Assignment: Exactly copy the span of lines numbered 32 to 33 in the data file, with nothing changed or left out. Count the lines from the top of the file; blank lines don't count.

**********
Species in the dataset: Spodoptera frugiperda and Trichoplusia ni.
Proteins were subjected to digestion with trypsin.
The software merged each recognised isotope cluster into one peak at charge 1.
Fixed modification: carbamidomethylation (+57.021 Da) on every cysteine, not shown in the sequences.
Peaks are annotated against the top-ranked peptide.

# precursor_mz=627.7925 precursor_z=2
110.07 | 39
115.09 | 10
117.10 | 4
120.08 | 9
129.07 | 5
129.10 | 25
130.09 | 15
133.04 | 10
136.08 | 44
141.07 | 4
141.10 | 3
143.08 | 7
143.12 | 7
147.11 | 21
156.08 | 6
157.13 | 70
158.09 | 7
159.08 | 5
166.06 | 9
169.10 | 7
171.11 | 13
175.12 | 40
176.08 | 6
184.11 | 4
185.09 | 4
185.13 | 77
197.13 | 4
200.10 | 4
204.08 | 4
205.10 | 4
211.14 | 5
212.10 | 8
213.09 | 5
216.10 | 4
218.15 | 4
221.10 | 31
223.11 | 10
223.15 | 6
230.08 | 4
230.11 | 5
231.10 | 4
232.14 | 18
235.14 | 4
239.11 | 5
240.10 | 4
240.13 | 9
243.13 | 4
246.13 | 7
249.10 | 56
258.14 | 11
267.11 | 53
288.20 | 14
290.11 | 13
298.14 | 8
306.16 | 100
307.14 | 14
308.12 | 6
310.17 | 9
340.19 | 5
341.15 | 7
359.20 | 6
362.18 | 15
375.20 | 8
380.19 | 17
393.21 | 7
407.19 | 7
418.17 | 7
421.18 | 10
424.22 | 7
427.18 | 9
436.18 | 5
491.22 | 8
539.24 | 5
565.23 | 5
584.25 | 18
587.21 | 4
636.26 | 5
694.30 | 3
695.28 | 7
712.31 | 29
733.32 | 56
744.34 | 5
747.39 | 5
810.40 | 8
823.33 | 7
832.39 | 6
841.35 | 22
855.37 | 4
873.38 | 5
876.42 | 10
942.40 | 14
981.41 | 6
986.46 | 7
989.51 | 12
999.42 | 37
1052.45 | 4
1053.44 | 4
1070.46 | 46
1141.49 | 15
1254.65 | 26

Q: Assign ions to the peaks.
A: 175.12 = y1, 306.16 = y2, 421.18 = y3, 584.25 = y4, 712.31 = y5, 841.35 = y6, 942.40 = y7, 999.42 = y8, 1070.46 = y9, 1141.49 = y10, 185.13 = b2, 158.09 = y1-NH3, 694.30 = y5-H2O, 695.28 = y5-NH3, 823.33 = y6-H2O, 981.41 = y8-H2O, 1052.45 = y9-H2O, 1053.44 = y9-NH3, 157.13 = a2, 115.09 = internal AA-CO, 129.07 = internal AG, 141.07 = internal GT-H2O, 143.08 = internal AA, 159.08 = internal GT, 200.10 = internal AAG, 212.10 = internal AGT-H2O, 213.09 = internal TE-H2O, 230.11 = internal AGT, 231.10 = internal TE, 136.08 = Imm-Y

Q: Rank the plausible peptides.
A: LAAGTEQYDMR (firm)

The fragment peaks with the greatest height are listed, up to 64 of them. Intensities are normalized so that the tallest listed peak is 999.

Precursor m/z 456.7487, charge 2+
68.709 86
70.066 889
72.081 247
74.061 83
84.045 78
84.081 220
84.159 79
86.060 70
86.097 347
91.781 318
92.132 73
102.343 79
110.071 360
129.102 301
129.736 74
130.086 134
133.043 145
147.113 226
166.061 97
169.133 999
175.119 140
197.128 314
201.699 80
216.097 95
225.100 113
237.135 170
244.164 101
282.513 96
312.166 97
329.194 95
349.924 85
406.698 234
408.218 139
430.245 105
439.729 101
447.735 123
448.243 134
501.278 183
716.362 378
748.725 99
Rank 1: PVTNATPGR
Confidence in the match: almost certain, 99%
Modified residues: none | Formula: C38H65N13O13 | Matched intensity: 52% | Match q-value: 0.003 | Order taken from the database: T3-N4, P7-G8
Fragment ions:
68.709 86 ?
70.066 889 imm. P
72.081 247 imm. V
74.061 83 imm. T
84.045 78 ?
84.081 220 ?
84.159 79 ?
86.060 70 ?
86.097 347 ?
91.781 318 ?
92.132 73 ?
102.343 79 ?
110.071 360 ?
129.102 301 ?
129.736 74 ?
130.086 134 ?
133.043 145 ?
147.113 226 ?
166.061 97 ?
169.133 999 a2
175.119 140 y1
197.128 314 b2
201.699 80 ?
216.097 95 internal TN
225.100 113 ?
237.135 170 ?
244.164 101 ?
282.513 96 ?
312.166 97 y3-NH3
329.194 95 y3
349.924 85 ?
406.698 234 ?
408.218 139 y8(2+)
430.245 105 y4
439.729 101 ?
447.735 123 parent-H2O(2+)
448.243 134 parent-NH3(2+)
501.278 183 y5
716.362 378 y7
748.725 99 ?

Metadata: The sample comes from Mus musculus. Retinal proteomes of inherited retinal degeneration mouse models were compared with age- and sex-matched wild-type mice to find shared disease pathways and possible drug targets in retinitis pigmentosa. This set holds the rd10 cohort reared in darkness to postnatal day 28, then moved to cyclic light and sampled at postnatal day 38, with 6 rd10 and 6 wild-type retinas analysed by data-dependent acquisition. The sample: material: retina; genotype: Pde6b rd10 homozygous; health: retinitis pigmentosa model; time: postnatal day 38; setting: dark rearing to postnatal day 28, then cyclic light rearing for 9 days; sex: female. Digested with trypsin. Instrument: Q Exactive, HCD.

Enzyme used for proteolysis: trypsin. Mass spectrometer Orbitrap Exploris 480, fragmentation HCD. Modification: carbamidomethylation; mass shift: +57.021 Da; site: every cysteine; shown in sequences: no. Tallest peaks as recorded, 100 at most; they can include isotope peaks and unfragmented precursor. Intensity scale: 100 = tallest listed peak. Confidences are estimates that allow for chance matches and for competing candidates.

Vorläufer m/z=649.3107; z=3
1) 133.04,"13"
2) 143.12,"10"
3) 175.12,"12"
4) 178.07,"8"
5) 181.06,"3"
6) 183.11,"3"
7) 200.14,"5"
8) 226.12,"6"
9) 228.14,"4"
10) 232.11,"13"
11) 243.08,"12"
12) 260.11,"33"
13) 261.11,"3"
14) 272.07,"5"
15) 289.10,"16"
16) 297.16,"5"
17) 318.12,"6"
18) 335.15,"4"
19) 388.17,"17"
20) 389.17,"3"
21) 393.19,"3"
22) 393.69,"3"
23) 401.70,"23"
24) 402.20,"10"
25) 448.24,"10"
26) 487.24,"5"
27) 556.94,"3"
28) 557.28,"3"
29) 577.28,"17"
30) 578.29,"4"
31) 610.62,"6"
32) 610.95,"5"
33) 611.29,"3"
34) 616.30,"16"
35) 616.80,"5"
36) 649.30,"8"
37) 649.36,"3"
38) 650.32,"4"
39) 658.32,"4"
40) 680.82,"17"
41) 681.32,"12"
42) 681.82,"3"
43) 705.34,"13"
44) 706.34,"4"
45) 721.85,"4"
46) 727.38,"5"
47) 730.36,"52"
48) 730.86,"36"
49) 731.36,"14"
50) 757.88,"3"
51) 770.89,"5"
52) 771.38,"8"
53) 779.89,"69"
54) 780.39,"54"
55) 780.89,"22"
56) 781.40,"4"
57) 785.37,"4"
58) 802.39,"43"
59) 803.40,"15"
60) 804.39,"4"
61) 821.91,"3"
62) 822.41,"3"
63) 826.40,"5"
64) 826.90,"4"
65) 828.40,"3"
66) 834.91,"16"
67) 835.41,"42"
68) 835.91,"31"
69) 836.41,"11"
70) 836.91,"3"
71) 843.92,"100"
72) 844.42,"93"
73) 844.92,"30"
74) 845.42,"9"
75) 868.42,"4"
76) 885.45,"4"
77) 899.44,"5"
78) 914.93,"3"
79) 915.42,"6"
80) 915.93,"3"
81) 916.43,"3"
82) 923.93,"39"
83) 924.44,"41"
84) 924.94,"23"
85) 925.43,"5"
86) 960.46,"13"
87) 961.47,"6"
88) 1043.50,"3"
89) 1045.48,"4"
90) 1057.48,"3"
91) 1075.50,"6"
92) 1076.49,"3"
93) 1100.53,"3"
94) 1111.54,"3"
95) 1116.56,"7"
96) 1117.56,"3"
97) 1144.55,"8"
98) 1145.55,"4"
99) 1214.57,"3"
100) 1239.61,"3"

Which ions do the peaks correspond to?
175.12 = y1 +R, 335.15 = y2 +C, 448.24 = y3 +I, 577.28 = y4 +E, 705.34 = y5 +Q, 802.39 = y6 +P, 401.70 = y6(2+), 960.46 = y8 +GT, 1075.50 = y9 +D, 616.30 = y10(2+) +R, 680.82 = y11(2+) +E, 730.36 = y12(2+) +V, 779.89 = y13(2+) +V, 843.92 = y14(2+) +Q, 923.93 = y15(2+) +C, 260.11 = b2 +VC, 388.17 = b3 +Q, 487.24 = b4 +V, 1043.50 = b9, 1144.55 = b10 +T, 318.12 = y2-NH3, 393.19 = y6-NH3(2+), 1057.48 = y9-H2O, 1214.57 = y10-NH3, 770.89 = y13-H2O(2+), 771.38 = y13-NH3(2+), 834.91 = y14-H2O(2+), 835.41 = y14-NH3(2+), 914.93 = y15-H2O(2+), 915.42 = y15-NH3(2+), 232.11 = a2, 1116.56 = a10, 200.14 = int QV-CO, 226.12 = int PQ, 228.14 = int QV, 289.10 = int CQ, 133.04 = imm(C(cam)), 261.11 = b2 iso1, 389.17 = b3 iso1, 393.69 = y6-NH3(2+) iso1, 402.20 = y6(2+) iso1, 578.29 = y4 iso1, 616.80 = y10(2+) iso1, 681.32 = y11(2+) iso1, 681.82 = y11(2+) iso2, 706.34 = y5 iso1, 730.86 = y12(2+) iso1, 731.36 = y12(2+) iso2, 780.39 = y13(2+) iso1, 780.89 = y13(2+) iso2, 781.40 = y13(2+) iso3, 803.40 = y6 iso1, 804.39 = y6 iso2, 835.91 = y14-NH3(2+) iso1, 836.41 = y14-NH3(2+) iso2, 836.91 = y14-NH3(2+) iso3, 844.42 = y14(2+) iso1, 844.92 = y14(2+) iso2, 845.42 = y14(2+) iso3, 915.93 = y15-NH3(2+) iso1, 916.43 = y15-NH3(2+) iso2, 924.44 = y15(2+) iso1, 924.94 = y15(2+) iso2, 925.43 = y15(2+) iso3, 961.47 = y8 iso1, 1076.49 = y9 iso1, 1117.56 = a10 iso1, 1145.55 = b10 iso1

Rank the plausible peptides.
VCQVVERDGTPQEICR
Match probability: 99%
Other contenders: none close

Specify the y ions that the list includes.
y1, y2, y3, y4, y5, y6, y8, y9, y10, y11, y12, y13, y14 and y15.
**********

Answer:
185.13 | 77
197.13 | 4